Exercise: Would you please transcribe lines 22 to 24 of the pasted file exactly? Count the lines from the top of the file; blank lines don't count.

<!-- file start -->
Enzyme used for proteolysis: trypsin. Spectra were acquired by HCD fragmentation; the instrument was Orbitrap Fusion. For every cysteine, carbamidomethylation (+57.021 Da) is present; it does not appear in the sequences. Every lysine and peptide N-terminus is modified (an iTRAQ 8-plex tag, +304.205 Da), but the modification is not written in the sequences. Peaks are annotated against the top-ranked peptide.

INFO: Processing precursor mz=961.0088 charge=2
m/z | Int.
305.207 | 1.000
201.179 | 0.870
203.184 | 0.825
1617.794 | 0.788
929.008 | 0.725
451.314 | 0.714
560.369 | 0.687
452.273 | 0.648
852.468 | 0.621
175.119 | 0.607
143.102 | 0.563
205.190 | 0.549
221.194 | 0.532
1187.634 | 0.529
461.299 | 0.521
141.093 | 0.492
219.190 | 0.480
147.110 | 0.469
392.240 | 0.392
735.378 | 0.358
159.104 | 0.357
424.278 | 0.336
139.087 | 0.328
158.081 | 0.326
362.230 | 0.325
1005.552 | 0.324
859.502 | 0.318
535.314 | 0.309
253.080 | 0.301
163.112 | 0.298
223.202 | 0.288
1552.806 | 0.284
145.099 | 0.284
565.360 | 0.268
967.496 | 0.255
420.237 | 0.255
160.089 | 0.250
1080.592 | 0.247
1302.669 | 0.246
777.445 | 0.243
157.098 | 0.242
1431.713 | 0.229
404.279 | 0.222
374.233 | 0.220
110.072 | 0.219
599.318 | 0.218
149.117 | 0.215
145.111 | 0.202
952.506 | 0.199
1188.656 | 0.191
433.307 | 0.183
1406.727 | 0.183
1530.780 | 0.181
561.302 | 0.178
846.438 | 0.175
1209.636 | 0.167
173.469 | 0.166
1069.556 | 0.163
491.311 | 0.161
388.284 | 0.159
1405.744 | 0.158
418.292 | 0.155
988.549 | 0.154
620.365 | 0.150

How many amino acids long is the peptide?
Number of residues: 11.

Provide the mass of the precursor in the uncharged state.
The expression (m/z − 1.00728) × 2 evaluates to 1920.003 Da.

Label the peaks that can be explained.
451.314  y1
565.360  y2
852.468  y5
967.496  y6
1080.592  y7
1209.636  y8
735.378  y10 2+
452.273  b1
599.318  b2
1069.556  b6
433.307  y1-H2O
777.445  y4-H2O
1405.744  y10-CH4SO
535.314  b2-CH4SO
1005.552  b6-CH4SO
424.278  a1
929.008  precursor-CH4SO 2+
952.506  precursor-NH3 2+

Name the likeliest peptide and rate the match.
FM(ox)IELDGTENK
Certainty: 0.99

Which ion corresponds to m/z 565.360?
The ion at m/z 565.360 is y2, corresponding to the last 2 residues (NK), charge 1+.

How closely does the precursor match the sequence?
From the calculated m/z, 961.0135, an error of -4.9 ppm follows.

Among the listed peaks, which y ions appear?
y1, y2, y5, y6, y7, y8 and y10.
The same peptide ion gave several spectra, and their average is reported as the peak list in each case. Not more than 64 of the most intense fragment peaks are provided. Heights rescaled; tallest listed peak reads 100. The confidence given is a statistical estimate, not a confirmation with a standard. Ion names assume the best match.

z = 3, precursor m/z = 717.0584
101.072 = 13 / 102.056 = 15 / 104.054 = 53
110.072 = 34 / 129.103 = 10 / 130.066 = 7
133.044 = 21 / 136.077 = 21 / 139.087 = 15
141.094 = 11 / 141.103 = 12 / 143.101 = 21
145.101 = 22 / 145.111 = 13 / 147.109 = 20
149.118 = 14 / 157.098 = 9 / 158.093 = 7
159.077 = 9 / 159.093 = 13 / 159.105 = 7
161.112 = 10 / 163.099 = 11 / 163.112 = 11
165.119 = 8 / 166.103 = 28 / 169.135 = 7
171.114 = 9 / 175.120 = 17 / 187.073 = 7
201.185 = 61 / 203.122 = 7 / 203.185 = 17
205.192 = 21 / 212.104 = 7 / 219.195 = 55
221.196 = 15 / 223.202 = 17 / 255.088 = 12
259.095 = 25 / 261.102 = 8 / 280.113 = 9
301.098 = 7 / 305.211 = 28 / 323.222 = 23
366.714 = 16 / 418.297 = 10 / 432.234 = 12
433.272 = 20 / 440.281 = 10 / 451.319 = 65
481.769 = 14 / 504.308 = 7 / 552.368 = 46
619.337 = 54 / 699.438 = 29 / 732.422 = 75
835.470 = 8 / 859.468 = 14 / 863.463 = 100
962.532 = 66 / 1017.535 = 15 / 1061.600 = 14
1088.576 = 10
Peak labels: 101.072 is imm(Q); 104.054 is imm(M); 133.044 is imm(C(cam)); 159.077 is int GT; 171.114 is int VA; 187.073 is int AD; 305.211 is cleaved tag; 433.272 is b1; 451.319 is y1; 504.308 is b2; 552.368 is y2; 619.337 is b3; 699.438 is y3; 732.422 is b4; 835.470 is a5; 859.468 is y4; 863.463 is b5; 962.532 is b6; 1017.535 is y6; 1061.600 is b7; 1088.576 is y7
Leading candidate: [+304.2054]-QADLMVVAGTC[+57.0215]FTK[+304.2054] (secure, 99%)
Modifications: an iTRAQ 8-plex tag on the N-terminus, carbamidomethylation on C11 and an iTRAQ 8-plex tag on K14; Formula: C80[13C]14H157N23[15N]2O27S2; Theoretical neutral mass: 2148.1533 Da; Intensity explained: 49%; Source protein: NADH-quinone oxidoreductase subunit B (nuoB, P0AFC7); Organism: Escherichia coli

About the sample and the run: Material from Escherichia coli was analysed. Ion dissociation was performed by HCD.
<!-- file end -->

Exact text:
392.240 | 0.392
735.378 | 0.358
159.104 | 0.357